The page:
I spoke with Alison from Sound Horticulture on the phone yesterday. Exciting to hear what she has brewing up in her magical aerobic & biologically active brain & compost tea visions!
I'll look forward to her sharing another time, here on TW, or on CLSR website or Shannnon's Garden E-News.

Megan Westgate said:
Thank you Heather!!! We need all this info, unfortunately.
“Herbicides in Compost” - WSDA fact sheet regarding issue of commercial & dairy compost containing damaging effects from herbicide residues as recently been released:

http://agr.wa.gov/pestfert/pesticides/docs/317-WhatcomCountyHerbici...

some quotes from the fact sheet:

“....However, EPA has not tested or established tolerances for the use of these herbicides on most vegetable crops. The U.S. Food & Drug Administration prohibits the sale of any produce containing herbicide residues without an established tolerance.

“Herbicides containing aminopyralid and clopyralid can be used on certain grains, grass and other feed crops. Once harvested, these commodities, and subsequent food products such as milk and meats, may legally contain residues of the herbicides.

“How do I clean up my garden if damaged by herbicides?......
"If.......you determine that your soil has been impacted by the herbicide residues, there are several ways to mitigate the problem. If it is a very small area, remove the soil and spread it on grass or pasture areas that will not be harvested as feed. For larger areas or large quantities of soil, add more soil to reduce the ratio of compost/manure to soil, reducing the exposure and concentration in the area. The soil you add will contain microorganisms which are the best avenue to break down these herbicides. The longer they have to work and the greater the number of microorganisms that are present (healthy soil) compared to the compost ratio, the faster the herbicide will break down. …..

“How do I avoid this happening to my garden in the future?
If you use manure or manure-derived compost products in your garden, be diligent in asking your supplier what kinds of herbicides were used to produce feed for their animals. If they use products that contain aminopyralid or clopyralid in the production of their crops, do not buy or use their manure. Composters should consider performing bioassays as recommended by WSU Extension to assure consumers that their compost does not contain damaging levels of herbicides.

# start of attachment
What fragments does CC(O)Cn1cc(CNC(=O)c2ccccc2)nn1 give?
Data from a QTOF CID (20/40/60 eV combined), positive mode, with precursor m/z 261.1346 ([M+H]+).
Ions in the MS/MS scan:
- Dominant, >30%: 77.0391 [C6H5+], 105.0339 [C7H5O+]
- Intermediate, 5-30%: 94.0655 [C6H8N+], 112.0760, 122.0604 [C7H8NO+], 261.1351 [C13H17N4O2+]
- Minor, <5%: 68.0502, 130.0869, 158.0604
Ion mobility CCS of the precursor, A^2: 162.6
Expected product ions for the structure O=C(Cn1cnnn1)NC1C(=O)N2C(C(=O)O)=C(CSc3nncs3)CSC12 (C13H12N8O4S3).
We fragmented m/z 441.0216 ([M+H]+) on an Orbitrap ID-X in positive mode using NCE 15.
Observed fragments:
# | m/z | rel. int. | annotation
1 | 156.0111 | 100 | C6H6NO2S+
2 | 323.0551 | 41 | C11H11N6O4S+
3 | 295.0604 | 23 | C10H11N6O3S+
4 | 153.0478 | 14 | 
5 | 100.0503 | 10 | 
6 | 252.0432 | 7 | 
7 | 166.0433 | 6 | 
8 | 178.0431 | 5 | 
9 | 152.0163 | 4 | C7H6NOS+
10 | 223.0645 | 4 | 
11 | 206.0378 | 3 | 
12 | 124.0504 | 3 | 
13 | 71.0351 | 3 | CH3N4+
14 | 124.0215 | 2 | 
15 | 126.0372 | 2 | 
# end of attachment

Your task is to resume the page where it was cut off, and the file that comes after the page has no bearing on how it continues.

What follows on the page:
“Because of the spotlight on this problem this year, many Whatcom County dairy farmers have said they will no longer use these long-lasting residual herbicides if they distribute manure off site. This should reduce potential compost problems in the future. Also, some growers are using self-contained operations, relying on compost produced from their own farm’s crop wastes, rather than bringing in manure that may have suspect ingredients. …..

WSDA is discussing solutions to the problem with feed and hay growers, dairy farmers, composters and other regulators. Investigations are still ongoing to determine the extent of this issue..... "
- endquote -


For full fact sheet & list of Washington state regulatory contacts go to the website.

http://agr.wa.gov/pestfert/pesticides/docs/317-WhatcomCountyHerbici...

Walter & Richard, I'll be adding in your blog links to this Solution oriented discusion that was started last year.

Would you be willing to look over these solution options and see if I've missed anything?  If you send me an email,  I'll edit after I get your feedback.  Thanks!

Hi Heather

Surprised grosafe option was left out. Is standard for pesticide spill cleanup for many years. Substituting your own biochar may not work. Depends on chemistry of formation. Check references on my poster.

 

Before moving ahead a simple screening test is good idea to determine if you indeed have a problem after overwintering. suggest modeling after my soil screening test using radish or mustard seed.



Bio Char & Terra Preta! -Terra Preta- Secrets Of El Dorado - YouTube Video Series (especially see #VI http://www.youtube.com/watch?v=gsQYjeqBOkk&feature=related

 

 Lets build back up our lost biochar info & share resources.  We lost much of our posted info on TW when one of our favorite wise neighbors left the site a year ago ;-) and everything he posted left too...glad he's back!!  Links below, including a video series posted above.

 

Herbicide Inactivation with BioChar – Compared to Activated Carbon (AC)”- Richard Haard http://www.flickr.com/photos/rchaard/5366487002/sizes/l/in/photostr...

.

Biochar and sequestration of toxins - Richard Haard- http://transitionwhatcom.ning.com/profiles/blogs/biochar-and-seques...

.

Gardening with Bio-Char - http://biochar.pbworks.com/w/page/9748043/FrontPage

.

Locals I'm aware of working with incorporating biochar into their soils are Brian K, Alison, Larry W, Richard H, & myself!